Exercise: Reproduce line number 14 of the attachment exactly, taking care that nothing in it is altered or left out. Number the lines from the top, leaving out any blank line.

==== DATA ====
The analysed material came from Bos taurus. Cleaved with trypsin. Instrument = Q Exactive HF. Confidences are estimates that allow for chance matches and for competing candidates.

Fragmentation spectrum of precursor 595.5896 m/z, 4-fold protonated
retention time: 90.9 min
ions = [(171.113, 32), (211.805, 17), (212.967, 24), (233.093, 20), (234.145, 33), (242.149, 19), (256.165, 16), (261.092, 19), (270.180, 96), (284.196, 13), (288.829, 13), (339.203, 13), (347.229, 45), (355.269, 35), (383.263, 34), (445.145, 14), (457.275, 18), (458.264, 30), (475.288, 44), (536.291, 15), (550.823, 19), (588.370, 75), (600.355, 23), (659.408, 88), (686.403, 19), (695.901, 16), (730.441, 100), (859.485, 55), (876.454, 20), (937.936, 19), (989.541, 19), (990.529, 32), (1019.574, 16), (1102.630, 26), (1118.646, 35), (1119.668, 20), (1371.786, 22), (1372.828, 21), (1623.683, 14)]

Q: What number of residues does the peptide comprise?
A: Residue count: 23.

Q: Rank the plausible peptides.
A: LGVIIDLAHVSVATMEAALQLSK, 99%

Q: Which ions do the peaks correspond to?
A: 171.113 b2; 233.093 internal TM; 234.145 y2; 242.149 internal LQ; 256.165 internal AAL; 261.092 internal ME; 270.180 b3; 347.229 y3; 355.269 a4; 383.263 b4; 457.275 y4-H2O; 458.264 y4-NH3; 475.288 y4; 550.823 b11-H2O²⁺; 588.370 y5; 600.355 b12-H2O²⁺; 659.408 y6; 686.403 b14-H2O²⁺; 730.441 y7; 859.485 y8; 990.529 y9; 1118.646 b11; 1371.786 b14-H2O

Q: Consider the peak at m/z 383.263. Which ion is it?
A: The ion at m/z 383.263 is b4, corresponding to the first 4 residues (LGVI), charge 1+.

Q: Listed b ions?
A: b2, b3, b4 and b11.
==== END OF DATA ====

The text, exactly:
A: b2, b3, b4 and b11.